Star Wars has found itself back in the limelight ever since Disney purchased the franchise from creator George Lucas. Fans have known that Lucas was inspired by various movies and shows while working on Star Wars - and works from Japan were a big influence.
Lucas has never been shy about his love for Akira Kurosawa's films. From Kurosawa's filming techniques to story structure, Lucas revealed the influence that the Japanese movie, The Hidden Fortress, had on Star Wars: A New Hope.
Some movie fans have gone out to call Star Wars: A New Hope a blatant rip-off of The Hidden Fortress. Kurosawa's fingerprints are all over Star Wars.
This video sums up the major ways Star Wars copies The Hidden Fortress.
Watch the video to see the two movies shown side-by-side.
Even people who have never seen a Kurosawa film can draw connections between the Jedi and Japanese samurai. Even the name is derived from "Jidaigeki", which is Japanese for period drama.
The loose garb, use of swords (though samurai were also archers), and the romanticized view of peace are commonly shared traits between the jedi and samurai. The use of the Force, and how the Jedi speak of it seem to come from Bushido teachings that samurai would have undergone. Even the Sith can be compared to dangerous ronin - samurai without masters who fight for selfish reasons.
Darth Vader's helmet even resembles a kabuto, which were worn by Japanese warlords. The feudal Japan look of Star Wars has led to official merchandise depicting the Imperial forces as futuristic samurai.
Gif is from a fan made Star Wars anime short.
Star Wars: A New Hope was released in 1977, and at the time anime wasn't really a thing outside of Japan.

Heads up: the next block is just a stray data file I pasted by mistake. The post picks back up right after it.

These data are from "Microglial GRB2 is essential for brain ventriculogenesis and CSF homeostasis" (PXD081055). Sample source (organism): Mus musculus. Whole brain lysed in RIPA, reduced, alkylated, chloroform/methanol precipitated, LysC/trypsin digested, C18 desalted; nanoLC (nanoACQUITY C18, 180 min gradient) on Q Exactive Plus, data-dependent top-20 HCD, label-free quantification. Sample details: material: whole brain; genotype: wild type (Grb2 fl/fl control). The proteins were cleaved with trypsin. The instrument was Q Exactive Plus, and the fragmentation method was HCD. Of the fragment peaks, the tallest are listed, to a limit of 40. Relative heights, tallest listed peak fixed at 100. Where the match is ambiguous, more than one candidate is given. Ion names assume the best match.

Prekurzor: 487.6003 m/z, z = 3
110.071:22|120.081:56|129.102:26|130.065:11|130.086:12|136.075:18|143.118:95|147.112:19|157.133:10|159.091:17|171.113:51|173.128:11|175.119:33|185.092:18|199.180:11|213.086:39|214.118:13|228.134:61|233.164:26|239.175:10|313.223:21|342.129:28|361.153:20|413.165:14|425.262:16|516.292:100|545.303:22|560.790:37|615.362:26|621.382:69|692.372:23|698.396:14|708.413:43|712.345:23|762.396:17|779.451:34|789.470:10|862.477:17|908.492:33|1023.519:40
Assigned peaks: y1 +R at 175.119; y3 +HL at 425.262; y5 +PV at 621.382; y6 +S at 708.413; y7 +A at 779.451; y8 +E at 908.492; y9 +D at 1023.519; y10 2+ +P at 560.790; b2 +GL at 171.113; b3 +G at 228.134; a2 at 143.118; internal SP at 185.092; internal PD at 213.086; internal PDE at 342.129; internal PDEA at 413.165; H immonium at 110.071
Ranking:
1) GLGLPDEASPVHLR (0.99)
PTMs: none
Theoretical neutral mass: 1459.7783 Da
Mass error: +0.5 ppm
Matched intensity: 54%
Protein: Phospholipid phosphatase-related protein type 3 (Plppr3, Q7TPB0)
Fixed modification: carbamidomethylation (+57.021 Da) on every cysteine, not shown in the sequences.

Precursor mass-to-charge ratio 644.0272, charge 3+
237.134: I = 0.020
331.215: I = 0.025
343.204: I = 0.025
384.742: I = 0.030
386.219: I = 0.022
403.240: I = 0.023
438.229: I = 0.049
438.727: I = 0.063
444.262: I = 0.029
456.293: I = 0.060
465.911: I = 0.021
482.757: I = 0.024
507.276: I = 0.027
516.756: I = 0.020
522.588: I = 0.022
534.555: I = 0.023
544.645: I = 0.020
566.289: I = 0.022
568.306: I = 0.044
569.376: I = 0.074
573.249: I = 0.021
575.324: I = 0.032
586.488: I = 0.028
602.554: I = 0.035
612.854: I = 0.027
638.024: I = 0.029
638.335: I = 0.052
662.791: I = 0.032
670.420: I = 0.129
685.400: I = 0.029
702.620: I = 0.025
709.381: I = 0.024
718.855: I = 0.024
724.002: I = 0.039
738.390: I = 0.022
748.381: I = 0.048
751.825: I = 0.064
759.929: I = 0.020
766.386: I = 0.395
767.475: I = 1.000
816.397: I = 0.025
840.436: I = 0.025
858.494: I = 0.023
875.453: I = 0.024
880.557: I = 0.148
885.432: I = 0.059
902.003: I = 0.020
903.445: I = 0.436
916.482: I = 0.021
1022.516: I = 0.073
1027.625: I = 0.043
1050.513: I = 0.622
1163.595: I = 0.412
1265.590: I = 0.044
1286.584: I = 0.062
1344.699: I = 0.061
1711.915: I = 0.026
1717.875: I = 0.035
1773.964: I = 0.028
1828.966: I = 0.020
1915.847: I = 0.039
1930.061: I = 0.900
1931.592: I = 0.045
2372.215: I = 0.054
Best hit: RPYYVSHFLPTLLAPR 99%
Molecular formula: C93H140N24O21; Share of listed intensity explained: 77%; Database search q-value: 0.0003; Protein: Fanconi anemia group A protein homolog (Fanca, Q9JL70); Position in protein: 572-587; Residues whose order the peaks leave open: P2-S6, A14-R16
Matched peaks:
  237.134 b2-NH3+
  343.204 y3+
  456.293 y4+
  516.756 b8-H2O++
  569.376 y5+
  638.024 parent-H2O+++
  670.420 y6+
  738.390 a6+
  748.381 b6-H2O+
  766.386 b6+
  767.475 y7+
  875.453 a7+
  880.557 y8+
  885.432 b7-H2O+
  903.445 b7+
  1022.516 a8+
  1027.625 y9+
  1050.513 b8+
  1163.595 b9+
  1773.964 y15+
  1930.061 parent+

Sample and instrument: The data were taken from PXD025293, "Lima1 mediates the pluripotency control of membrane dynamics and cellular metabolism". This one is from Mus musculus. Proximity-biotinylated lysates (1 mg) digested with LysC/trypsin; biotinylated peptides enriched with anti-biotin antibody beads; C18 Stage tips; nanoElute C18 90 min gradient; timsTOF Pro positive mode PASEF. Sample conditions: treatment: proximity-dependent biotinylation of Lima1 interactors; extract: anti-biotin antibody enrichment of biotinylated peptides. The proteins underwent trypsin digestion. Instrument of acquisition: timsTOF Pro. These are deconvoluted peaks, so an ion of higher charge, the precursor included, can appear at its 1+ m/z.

Japan's love for space battles and mecha is well-known among anime fans. Space Battleship Yamato was one of the first series to popularize the space opera in Japan, and it premiered in 1974. If an anime did have a direct influence on Star Wars, it would have been Space Battleship Yamato.
Fans have noticed that R2-D2 shares a strong resemblance to Analyzer from Yamato. The rounded shape and cute sounds are distinctively Japanese, as American sci-fi movies at the time all went for a more human design.
The future space battles and ship designs do look like the would be at home in Gundam or Macross, but with no official word on the link, it is only speculation.
Perhaps the greatest achievement of Star Wars is being the first successful blend of Japanese and American storytelling. While the story may not be completely new, the blend was unique when A New Hope opened in 1977. The fact that the franchise is still a global phenomenon speaks to this achievement
Aaron Magulick has been a fan of anime ever since being exposed to it in the late '90s. A fan of nearly all genres, he is not afraid to explore the creepier side of the industry. Feel free to connect with him on GoBoiano Social.